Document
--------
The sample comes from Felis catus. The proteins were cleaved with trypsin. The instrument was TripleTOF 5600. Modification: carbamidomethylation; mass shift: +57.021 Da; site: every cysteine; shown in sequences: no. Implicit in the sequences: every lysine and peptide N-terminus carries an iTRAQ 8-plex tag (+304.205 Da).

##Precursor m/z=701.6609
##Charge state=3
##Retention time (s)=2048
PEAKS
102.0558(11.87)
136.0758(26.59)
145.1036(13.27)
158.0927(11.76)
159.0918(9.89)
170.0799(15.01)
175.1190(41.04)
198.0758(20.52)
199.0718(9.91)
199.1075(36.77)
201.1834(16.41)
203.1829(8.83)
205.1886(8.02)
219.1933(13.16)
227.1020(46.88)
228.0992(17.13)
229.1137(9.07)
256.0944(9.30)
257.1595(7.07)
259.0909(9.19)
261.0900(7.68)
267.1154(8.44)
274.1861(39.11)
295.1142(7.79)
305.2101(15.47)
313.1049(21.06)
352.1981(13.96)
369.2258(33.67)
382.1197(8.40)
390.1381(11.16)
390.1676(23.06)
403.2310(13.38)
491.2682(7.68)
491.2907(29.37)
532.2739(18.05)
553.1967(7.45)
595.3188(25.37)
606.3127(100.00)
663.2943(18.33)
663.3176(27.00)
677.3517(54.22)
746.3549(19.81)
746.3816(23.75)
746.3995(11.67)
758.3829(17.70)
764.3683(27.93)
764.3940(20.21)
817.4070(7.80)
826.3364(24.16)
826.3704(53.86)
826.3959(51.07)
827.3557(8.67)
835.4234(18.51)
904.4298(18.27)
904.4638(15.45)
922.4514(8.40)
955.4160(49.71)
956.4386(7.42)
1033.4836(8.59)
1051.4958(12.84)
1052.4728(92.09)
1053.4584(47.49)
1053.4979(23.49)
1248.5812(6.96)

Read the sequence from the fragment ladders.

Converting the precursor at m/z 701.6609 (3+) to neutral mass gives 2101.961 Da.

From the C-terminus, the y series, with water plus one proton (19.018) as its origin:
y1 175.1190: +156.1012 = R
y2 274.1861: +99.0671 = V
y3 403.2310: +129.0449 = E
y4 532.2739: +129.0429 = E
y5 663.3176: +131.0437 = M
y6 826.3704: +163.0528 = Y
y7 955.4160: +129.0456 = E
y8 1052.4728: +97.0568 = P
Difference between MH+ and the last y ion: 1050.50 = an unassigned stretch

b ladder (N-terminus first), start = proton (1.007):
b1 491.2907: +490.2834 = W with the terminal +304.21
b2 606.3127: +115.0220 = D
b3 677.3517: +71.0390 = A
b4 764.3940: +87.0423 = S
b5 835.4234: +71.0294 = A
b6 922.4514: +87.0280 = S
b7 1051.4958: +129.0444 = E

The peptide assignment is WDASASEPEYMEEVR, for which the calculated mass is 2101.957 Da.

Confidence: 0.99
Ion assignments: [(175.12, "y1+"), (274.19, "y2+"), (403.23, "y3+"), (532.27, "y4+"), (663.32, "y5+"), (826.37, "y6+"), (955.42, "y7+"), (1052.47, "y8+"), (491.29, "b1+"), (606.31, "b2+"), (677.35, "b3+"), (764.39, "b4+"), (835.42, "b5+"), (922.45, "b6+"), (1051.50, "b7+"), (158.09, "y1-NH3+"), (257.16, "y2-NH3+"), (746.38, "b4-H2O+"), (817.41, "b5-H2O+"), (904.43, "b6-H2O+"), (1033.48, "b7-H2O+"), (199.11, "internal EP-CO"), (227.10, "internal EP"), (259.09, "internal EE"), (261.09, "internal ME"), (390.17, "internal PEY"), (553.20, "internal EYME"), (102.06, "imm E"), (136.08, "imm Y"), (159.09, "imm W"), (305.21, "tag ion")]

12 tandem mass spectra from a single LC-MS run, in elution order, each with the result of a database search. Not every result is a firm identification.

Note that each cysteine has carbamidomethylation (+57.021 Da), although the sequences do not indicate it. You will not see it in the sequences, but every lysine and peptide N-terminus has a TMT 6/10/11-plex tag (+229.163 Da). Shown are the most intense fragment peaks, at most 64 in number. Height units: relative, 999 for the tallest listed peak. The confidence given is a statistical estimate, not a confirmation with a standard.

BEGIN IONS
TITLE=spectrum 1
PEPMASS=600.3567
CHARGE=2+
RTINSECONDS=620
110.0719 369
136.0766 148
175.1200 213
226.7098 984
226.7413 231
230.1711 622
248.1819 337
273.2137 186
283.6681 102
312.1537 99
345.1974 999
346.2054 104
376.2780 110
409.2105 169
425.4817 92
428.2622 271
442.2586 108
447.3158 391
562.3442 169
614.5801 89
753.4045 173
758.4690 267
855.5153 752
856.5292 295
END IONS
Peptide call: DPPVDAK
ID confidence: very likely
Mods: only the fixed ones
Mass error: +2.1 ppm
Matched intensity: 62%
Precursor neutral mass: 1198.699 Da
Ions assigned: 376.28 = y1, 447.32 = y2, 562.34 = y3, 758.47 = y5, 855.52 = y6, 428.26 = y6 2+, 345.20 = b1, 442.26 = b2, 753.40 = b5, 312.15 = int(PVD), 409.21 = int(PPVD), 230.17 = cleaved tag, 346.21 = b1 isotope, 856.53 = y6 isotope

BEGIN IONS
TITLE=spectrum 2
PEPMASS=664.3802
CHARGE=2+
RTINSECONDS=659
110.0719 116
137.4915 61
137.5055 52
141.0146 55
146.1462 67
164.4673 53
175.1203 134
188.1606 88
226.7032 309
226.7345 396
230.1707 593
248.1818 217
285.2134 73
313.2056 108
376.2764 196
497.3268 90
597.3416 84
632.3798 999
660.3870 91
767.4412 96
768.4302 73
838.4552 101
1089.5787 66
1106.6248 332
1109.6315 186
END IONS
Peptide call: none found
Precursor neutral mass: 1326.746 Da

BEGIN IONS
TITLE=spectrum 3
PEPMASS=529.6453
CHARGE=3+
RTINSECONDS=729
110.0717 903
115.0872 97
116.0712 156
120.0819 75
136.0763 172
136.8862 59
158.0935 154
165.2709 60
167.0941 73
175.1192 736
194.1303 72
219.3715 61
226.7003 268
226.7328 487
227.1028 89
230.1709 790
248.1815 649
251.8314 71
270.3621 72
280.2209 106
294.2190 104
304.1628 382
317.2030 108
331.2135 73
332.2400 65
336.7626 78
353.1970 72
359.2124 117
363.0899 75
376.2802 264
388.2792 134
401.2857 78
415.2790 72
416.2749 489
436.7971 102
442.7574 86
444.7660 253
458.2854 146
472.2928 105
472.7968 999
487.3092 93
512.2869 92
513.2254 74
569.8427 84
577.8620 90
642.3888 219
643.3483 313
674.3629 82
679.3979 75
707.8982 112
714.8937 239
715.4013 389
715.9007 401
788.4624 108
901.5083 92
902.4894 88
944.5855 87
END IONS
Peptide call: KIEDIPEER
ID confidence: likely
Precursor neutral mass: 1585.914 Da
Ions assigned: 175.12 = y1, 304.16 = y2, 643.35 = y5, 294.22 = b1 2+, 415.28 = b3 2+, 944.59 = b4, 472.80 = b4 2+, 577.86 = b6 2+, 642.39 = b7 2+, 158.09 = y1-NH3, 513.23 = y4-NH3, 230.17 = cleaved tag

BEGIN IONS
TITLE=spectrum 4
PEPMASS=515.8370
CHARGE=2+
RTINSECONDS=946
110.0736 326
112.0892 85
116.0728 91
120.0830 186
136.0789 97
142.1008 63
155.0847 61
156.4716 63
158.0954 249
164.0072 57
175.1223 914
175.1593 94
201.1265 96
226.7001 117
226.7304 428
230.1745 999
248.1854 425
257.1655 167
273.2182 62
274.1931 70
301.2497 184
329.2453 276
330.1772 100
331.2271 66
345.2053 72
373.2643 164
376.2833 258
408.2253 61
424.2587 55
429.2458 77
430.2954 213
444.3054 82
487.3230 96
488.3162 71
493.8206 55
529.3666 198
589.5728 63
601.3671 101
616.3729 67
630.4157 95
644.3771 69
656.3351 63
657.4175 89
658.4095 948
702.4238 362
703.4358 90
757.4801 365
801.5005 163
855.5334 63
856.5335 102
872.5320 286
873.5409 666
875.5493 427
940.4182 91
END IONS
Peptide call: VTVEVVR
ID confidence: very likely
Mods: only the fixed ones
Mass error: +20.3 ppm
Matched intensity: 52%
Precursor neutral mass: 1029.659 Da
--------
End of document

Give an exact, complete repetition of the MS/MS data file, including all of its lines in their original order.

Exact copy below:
The sample comes from Felis catus. The proteins were cleaved with trypsin. The instrument was TripleTOF 5600. Modification: carbamidomethylation; mass shift: +57.021 Da; site: every cysteine; shown in sequences: no. Implicit in the sequences: every lysine and peptide N-terminus carries an iTRAQ 8-plex tag (+304.205 Da).

##Precursor m/z=701.6609
##Charge state=3
##Retention time (s)=2048
PEAKS
102.0558(11.87)
136.0758(26.59)
145.1036(13.27)
158.0927(11.76)
159.0918(9.89)
170.0799(15.01)
175.1190(41.04)
198.0758(20.52)
199.0718(9.91)
199.1075(36.77)
201.1834(16.41)
203.1829(8.83)
205.1886(8.02)
219.1933(13.16)
227.1020(46.88)
228.0992(17.13)
229.1137(9.07)
256.0944(9.30)
257.1595(7.07)
259.0909(9.19)
261.0900(7.68)
267.1154(8.44)
274.1861(39.11)
295.1142(7.79)
305.2101(15.47)
313.1049(21.06)
352.1981(13.96)
369.2258(33.67)
382.1197(8.40)
390.1381(11.16)
390.1676(23.06)
403.2310(13.38)
491.2682(7.68)
491.2907(29.37)
532.2739(18.05)
553.1967(7.45)
595.3188(25.37)
606.3127(100.00)
663.2943(18.33)
663.3176(27.00)
677.3517(54.22)
746.3549(19.81)
746.3816(23.75)
746.3995(11.67)
758.3829(17.70)
764.3683(27.93)
764.3940(20.21)
817.4070(7.80)
826.3364(24.16)
826.3704(53.86)
826.3959(51.07)
827.3557(8.67)
835.4234(18.51)
904.4298(18.27)
904.4638(15.45)
922.4514(8.40)
955.4160(49.71)
956.4386(7.42)
1033.4836(8.59)
1051.4958(12.84)
1052.4728(92.09)
1053.4584(47.49)
1053.4979(23.49)
1248.5812(6.96)

Read the sequence from the fragment ladders.

Converting the precursor at m/z 701.6609 (3+) to neutral mass gives 2101.961 Da.

From the C-terminus, the y series, with water plus one proton (19.018) as its origin:
y1 175.1190: +156.1012 = R
y2 274.1861: +99.0671 = V
y3 403.2310: +129.0449 = E
y4 532.2739: +129.0429 = E
y5 663.3176: +131.0437 = M
y6 826.3704: +163.0528 = Y
y7 955.4160: +129.0456 = E
y8 1052.4728: +97.0568 = P
Difference between MH+ and the last y ion: 1050.50 = an unassigned stretch

b ladder (N-terminus first), start = proton (1.007):
b1 491.2907: +490.2834 = W with the terminal +304.21
b2 606.3127: +115.0220 = D
b3 677.3517: +71.0390 = A
b4 764.3940: +87.0423 = S
b5 835.4234: +71.0294 = A
b6 922.4514: +87.0280 = S
b7 1051.4958: +129.0444 = E

The peptide assignment is WDASASEPEYMEEVR, for which the calculated mass is 2101.957 Da.

Confidence: 0.99
Ion assignments: [(175.12, "y1+"), (274.19, "y2+"), (403.23, "y3+"), (532.27, "y4+"), (663.32, "y5+"), (826.37, "y6+"), (955.42, "y7+"), (1052.47, "y8+"), (491.29, "b1+"), (606.31, "b2+"), (677.35, "b3+"), (764.39, "b4+"), (835.42, "b5+"), (922.45, "b6+"), (1051.50, "b7+"), (158.09, "y1-NH3+"), (257.16, "y2-NH3+"), (746.38, "b4-H2O+"), (817.41, "b5-H2O+"), (904.43, "b6-H2O+"), (1033.48, "b7-H2O+"), (199.11, "internal EP-CO"), (227.10, "internal EP"), (259.09, "internal EE"), (261.09, "internal ME"), (390.17, "internal PEY"), (553.20, "internal EYME"), (102.06, "imm E"), (136.08, "imm Y"), (159.09, "imm W"), (305.21, "tag ion")]

12 tandem mass spectra from a single LC-MS run, in elution order, each with the result of a database search. Not every result is a firm identification.

Note that each cysteine has carbamidomethylation (+57.021 Da), although the sequences do not indicate it. You will not see it in the sequences, but every lysine and peptide N-terminus has a TMT 6/10/11-plex tag (+229.163 Da). Shown are the most intense fragment peaks, at most 64 in number. Height units: relative, 999 for the tallest listed peak. The confidence given is a statistical estimate, not a confirmation with a standard.

BEGIN IONS
TITLE=spectrum 1
PEPMASS=600.3567
CHARGE=2+
RTINSECONDS=620
110.0719 369
136.0766 148
175.1200 213
226.7098 984
226.7413 231
230.1711 622
248.1819 337
273.2137 186
283.6681 102
312.1537 99
345.1974 999
346.2054 104
376.2780 110
409.2105 169
425.4817 92
428.2622 271
442.2586 108
447.3158 391
562.3442 169
614.5801 89
753.4045 173
758.4690 267
855.5153 752
856.5292 295
END IONS
Peptide call: DPPVDAK
ID confidence: very likely
Mods: only the fixed ones
Mass error: +2.1 ppm
Matched intensity: 62%
Precursor neutral mass: 1198.699 Da
Ions assigned: 376.28 = y1, 447.32 = y2, 562.34 = y3, 758.47 = y5, 855.52 = y6, 428.26 = y6 2+, 345.20 = b1, 442.26 = b2, 753.40 = b5, 312.15 = int(PVD), 409.21 = int(PPVD), 230.17 = cleaved tag, 346.21 = b1 isotope, 856.53 = y6 isotope

BEGIN IONS
TITLE=spectrum 2
PEPMASS=664.3802
CHARGE=2+
RTINSECONDS=659
110.0719 116
137.4915 61
137.5055 52
141.0146 55
146.1462 67
164.4673 53
175.1203 134
188.1606 88
226.7032 309
226.7345 396
230.1707 593
248.1818 217
285.2134 73
313.2056 108
376.2764 196
497.3268 90
597.3416 84
632.3798 999
660.3870 91
767.4412 96
768.4302 73
838.4552 101
1089.5787 66
1106.6248 332
1109.6315 186
END IONS
Peptide call: none found
Precursor neutral mass: 1326.746 Da

BEGIN IONS
TITLE=spectrum 3
PEPMASS=529.6453
CHARGE=3+
RTINSECONDS=729
110.0717 903
115.0872 97
116.0712 156
120.0819 75
136.0763 172
136.8862 59
158.0935 154
165.2709 60
167.0941 73
175.1192 736
194.1303 72
219.3715 61
226.7003 268
226.7328 487
227.1028 89
230.1709 790
248.1815 649
251.8314 71
270.3621 72
280.2209 106
294.2190 104
304.1628 382
317.2030 108
331.2135 73
332.2400 65
336.7626 78
353.1970 72
359.2124 117
363.0899 75
376.2802 264
388.2792 134
401.2857 78
415.2790 72
416.2749 489
436.7971 102
442.7574 86
444.7660 253
458.2854 146
472.2928 105
472.7968 999
487.3092 93
512.2869 92
513.2254 74
569.8427 84
577.8620 90
642.3888 219
643.3483 313
674.3629 82
679.3979 75
707.8982 112
714.8937 239
715.4013 389
715.9007 401
788.4624 108
901.5083 92
902.4894 88
944.5855 87
END IONS
Peptide call: KIEDIPEER
ID confidence: likely
Precursor neutral mass: 1585.914 Da
Ions assigned: 175.12 = y1, 304.16 = y2, 643.35 = y5, 294.22 = b1 2+, 415.28 = b3 2+, 944.59 = b4, 472.80 = b4 2+, 577.86 = b6 2+, 642.39 = b7 2+, 158.09 = y1-NH3, 513.23 = y4-NH3, 230.17 = cleaved tag

BEGIN IONS
TITLE=spectrum 4
PEPMASS=515.8370
CHARGE=2+
RTINSECONDS=946
110.0736 326
112.0892 85
116.0728 91
120.0830 186
136.0789 97
142.1008 63
155.0847 61
156.4716 63
158.0954 249
164.0072 57
175.1223 914
175.1593 94
201.1265 96
226.7001 117
226.7304 428
230.1745 999
248.1854 425
257.1655 167
273.2182 62
274.1931 70
301.2497 184
329.2453 276
330.1772 100
331.2271 66
345.2053 72
373.2643 164
376.2833 258
408.2253 61
424.2587 55
429.2458 77
430.2954 213
444.3054 82
487.3230 96
488.3162 71
493.8206 55
529.3666 198
589.5728 63
601.3671 101
616.3729 67
630.4157 95
644.3771 69
656.3351 63
657.4175 89
658.4095 948
702.4238 362
703.4358 90
757.4801 365
801.5005 163
855.5334 63
856.5335 102
872.5320 286
873.5409 666
875.5493 427
940.4182 91
END IONS
Peptide call: VTVEVVR
ID confidence: very likely
Mods: only the fixed ones
Mass error: +20.3 ppm
Matched intensity: 52%
Precursor neutral mass: 1029.659 Da